St. Patrick’s Day and Ireland: Beyond Shamrocks and Green Beer
This post written by our resident Farm Steward – Emily Thomson
Within the current discussion of food policy and globalization is the idea of “food sovereignty”. Its basic premise is the right of peoples to define and control their own food, agriculture, livestock and fisheries systems, as opposed to having the production and distribution of food driven by international market forces. The term was coined in 1996 by the group La Via Campesina, a trans-national coalition of organizations which advocates sustainable food systems and family-farm-based agriculture for an estimated 150 million people worldwide.
While food sovereignty addresses the modern effects of control by corporate business and financial entities over natural resources, technology and markets, oppression of the rural poor has been a part of the human condition since time immemorial. One fairly recent example occurred in nineteenth-century Ireland, when political and socio-economic factors combined with some unlucky biology to produce the Great Potato Famine of 1845-1849, altering the destiny of the Irish people to this day.
Ireland’s contribution to world culture has been crucial. As Europe evolved from the classical age of Rome to the medieval era, Irish monks and scribes maintained the historical record of the Western tradition. As libraries and learning on the continent were destroyed by the barbarian invasions which resulted in the Dark Ages, they copied manuscripts of Greek and Latin writers, both pagan and Christian, and taught them to subsequent generations. This little-known story is chronicled in Thomas Cahill’s 1995 book “How the Irish Saved Civilization”.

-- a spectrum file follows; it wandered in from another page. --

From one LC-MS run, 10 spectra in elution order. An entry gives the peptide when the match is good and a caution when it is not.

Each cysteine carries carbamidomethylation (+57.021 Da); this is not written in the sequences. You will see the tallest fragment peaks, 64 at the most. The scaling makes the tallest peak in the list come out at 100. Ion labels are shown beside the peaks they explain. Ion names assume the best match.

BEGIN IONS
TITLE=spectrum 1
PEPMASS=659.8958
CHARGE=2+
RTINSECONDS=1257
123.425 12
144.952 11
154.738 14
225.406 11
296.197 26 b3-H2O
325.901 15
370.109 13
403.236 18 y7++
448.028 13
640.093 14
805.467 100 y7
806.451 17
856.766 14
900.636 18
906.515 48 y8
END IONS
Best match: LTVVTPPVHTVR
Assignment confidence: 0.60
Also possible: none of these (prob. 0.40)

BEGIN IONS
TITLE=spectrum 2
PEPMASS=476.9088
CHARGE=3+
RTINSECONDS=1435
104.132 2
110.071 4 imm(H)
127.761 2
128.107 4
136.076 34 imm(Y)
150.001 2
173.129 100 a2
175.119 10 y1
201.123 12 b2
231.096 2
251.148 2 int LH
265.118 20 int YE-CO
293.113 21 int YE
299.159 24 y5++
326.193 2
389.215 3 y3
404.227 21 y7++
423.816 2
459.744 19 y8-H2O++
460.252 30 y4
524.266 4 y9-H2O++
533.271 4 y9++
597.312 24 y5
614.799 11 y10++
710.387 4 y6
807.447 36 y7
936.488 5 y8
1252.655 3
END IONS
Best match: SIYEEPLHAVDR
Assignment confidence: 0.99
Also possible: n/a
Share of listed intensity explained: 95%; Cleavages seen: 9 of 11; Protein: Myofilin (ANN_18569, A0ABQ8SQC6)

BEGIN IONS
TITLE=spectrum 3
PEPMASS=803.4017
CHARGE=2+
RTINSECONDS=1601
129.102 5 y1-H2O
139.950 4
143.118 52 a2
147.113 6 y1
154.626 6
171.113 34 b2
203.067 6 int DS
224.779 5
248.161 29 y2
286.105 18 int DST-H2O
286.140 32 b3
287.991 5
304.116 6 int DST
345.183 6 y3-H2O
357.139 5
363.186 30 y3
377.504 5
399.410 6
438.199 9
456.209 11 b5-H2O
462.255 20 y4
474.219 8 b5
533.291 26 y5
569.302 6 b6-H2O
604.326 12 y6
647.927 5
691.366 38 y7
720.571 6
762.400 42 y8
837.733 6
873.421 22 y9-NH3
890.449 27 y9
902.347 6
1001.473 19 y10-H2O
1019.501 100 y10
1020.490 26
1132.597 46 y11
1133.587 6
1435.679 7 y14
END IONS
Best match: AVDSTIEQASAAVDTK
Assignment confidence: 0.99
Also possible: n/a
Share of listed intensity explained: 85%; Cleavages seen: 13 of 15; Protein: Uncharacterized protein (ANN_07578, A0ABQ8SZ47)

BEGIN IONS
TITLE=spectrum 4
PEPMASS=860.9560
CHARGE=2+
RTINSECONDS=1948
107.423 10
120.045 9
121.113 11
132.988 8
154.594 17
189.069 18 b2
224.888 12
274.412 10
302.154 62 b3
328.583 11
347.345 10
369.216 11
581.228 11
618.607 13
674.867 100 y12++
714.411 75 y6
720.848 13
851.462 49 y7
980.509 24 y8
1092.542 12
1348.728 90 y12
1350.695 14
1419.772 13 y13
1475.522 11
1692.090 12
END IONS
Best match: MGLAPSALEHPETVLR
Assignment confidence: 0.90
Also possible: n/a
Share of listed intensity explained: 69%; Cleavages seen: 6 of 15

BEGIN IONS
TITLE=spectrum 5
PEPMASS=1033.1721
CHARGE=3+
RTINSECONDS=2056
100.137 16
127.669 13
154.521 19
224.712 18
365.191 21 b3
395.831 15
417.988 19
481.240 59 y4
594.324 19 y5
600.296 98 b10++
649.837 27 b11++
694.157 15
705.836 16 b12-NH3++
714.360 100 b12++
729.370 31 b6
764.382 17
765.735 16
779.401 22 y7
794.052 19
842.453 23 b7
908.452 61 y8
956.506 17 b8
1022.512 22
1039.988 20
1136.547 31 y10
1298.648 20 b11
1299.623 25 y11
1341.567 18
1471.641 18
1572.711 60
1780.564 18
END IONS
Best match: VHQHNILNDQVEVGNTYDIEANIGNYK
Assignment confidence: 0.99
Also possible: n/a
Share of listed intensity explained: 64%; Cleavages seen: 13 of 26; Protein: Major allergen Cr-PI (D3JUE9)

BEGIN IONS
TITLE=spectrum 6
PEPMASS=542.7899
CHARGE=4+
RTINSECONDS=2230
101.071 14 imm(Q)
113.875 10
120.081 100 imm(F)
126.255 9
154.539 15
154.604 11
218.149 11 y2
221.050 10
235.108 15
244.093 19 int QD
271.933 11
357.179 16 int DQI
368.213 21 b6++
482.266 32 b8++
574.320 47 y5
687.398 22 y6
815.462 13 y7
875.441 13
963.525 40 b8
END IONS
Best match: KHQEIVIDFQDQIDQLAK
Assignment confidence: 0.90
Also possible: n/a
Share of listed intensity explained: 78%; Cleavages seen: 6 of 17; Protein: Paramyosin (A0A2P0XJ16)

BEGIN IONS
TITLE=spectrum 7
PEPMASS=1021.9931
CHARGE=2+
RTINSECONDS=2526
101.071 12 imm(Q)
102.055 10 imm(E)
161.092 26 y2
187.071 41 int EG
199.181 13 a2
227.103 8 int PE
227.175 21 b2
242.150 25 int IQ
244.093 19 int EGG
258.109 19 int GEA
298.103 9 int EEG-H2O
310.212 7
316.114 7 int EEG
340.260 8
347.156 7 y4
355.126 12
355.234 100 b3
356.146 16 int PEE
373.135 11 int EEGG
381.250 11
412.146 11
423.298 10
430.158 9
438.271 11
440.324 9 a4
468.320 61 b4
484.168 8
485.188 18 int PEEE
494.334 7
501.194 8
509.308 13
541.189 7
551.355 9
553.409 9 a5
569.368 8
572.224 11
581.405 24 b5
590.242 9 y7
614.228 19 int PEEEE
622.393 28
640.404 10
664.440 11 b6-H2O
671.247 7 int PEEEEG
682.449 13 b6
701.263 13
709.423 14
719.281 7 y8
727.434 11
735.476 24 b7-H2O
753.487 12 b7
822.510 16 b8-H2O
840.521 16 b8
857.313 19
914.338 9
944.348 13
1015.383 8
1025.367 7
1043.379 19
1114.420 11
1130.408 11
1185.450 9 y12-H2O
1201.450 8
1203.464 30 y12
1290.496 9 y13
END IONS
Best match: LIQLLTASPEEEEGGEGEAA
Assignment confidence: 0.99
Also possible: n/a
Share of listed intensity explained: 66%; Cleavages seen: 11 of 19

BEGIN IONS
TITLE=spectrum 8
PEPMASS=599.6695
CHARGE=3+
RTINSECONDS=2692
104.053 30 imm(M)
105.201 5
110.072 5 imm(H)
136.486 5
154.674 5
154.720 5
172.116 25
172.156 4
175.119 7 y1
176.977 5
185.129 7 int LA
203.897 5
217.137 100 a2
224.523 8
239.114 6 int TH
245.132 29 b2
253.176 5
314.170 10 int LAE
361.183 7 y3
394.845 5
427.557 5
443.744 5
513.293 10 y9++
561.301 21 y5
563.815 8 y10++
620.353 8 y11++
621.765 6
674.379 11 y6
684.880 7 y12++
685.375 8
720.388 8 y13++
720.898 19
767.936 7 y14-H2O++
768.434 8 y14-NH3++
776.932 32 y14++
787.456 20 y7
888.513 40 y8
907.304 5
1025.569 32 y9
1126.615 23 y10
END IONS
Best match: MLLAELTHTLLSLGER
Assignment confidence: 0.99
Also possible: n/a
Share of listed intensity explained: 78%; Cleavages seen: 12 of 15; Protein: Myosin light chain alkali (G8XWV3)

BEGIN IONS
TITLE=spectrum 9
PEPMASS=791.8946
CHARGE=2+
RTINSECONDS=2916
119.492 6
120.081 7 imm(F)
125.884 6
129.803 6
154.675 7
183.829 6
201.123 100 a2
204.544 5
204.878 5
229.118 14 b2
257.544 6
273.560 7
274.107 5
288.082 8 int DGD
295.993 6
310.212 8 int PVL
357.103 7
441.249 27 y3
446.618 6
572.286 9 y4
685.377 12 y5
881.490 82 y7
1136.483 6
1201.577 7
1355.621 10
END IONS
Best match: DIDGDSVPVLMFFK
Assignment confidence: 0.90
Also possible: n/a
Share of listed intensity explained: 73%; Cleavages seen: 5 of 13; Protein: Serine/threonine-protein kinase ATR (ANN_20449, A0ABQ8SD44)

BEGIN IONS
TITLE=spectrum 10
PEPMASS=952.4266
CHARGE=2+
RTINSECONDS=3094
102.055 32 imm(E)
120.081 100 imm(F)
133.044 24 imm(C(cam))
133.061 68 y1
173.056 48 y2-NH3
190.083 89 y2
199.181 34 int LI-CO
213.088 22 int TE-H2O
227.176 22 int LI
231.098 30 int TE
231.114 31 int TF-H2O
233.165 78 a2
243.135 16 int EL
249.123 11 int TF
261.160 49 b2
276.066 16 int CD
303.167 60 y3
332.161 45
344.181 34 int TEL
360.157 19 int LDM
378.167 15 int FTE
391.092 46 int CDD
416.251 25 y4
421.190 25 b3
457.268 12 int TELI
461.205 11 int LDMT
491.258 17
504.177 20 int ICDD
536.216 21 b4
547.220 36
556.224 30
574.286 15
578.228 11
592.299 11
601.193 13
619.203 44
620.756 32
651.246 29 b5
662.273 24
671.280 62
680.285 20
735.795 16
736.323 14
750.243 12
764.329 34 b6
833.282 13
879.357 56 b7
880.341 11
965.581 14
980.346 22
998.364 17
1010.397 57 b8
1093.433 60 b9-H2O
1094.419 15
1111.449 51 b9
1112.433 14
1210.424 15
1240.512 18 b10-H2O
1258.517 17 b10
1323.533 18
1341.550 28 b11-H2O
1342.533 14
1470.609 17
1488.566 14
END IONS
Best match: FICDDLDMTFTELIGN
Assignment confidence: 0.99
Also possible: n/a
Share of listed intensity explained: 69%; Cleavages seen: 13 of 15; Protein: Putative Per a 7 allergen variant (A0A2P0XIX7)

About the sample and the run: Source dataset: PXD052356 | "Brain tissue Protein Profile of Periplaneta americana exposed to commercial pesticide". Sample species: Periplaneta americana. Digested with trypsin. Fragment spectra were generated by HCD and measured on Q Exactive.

St. Patrick brought Christianity to Ireland, but also the culture of literacy and learning which earned its reputation as “the isle of saints and scholars”. Beneath the misty sentiments surrounding the observance of St. Patrick’s Day, there lies a deep undercurrent of Irish heritage. The themes of exile, calamity, forbearance, strength and longing are common in Irish music and literature both ancient and modern. Yet the sense of humor (and irony) is legendary. William Butler Yeats, author of the dark poem “The Second Coming”, is also quoted as saying, “Being Irish, he had an abiding sense of tragedy, which sustained him through temporary periods of joy.” That’s the Irish soul.